P.S. We now reserve the right to start a nightclub called “Banana Unicorn” in the future. Dibs.


Gross Gus’s: Pirate Piss

History: The last time we tried a novelty soda, it didn’t go so well. Here’s hoping this turns out better. Gross Gus’s soda comes from the Indian Wells Brewery. They’re the same people behind Death Valley Soda. “We’re gonna make something that’s really disgusting,” Indian Wells Master Brewer, Rick Lovett, says to me over the phone. They’ve succeeded. Today’s review, Pirate Piss, is one of the milder sodas in this line. Pimple Pop is the most popular. We have that one too, I just wanted to keep what’s left of my dignity for now. Lovett is a man of many flavors, 151 and counting to be exact. Many of these are top shelf sodas. As such, I asked him if Indian Wells put as much stock into the taste of these novelty sodas. His response? All of our soda pops… we believe them to be premium.” If you look past the name and label, most of these Gross Gus’s sodas have at least a somewhat normal flavor you wouldn’t be opposed to trying. For example, Pirate Piss is actually banana and Pimple Pop is actually marshmallow. Why banana? ‘Cuz it looks like piss,” Lovett says without hesitation. Alrighty, then. As you might imagine, these sodas are kept alive by little boys who bug their moms to buy them. And they do. All the time. There’s no special ingredients in Gross Gus’s Soda. Lovett says they just make them big and bold, though Indian Wells does use some preservatives in these sodas for shelf life stability that they don’t use in their higher end lines. However, as with all Indian Wells sodas, the company uses natural spring water from, well, Indian Wells Spring. Indian Wells is a California historical landmark and the water is filtered through millions of feet of granite. Now that the history is out of the way, here we are: urine-esque banana soda. Who’s thirsty?

Where to get: Gross Gus’s sodas are most commonly purchased at Rocketfizz retailers. Check here to find the nearest one to you. There’s also Amazon for 12-packs and Soda Emporium for individual bottles.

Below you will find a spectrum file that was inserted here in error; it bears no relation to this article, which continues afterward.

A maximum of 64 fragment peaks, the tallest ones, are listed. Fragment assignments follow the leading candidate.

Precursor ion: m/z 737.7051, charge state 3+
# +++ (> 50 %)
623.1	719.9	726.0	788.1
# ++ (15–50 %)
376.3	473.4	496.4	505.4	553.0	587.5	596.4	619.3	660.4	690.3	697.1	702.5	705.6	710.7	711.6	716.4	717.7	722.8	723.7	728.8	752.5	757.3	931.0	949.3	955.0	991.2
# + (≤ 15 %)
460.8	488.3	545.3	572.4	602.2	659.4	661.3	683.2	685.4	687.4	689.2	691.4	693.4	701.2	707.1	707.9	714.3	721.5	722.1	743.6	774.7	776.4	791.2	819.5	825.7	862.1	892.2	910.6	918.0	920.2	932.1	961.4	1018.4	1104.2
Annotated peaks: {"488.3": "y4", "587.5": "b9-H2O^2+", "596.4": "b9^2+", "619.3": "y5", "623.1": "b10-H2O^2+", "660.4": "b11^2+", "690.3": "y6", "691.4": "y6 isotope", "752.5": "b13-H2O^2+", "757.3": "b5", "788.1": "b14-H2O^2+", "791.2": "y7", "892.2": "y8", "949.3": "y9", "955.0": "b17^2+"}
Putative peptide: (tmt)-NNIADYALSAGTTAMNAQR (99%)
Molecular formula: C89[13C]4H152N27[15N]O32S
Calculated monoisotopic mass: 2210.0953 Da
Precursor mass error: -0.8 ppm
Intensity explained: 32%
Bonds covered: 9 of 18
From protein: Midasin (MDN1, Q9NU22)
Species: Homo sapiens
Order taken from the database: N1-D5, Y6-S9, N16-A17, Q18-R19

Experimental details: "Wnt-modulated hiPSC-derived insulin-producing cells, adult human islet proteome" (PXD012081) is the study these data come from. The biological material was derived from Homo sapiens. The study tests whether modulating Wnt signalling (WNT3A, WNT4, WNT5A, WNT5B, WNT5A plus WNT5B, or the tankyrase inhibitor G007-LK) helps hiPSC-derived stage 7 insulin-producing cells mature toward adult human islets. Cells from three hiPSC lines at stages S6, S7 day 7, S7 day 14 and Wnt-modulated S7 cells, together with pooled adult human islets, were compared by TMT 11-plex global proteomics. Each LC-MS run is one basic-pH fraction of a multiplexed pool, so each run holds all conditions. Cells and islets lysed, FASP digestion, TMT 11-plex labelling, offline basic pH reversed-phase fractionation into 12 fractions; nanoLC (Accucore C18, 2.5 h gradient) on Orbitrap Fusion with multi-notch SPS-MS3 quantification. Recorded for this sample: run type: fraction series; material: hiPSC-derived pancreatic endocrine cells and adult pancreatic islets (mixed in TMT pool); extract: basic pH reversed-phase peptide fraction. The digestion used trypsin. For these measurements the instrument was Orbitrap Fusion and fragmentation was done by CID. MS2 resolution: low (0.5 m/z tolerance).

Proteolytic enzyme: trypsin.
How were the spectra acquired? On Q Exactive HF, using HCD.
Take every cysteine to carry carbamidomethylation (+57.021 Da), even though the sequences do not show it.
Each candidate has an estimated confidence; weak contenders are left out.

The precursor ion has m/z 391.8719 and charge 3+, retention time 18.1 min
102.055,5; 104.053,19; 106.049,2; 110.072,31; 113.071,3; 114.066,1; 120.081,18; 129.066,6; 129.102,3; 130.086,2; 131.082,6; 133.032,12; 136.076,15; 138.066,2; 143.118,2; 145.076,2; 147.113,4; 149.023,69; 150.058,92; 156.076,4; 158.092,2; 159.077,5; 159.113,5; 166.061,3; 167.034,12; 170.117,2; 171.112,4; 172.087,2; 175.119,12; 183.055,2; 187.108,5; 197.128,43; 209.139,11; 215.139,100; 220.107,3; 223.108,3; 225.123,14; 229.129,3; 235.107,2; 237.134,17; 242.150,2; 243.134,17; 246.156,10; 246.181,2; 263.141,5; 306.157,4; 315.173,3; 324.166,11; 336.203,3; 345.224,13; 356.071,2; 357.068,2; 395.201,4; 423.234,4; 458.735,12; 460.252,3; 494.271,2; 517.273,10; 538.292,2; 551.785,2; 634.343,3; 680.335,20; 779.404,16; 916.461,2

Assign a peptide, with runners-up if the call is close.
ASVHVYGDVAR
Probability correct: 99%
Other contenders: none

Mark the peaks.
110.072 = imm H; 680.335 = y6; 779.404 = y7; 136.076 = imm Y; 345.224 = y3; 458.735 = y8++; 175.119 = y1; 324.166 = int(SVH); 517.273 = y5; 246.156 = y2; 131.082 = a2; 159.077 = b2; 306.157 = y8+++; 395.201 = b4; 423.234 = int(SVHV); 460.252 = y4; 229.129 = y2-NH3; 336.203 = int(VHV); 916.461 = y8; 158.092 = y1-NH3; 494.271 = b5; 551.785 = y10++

Nose: Runts banana hard candies; aromas of banana popsicles.

Taste: Banana hard candies; frothiness; watered down earthiness. You definitely get that sweet childhood banana candy taste right up front, but it’s fleeting and doesn’t last long enough. It gets replaced by a frothy, funky taste that unfortunately forms the body of the soda’s flavor. It’s just strange. It’s kind of like old fruit and it doesn’t really taste like banana. Harsh on the taste buds. Perhaps it’s literal pirate piss. I hope not. I’ll sue.

Finish: Earthy banana funkiness. I had to take too many sips to come to this conclusion.

Rating: Novelty soda rarely aims for taste and almost always attempts to convince the buyer of its worthiness with a funny name or outrageous label. How many annoying ten year-olds beg their mom to try *giggle* Pirate Piss? That alone makes this soda a success. Unfortunately, in the world of the craft soda, the drinker’s needs are more sophisticated. Gross Gus’s Pirate Piss is another banana soda that misses the mark. The initial banana taste is promising, but disappears before its potential gets realized. The soda’s main flavor is like squeezing old fruit you forgot about into your mouth. The aftertaste isn’t any better. But it’s not totally horrible. The idea is fun. It could serve as a fun novelty piece for your soda collection. People who enjoy banana soda… you might like this? I’ve yet to have a good banana soda, so if you’re one of these people, please email me. Just don’t be weird. The last time I asked someone to email me about banana-related things, I had to get a lawyer.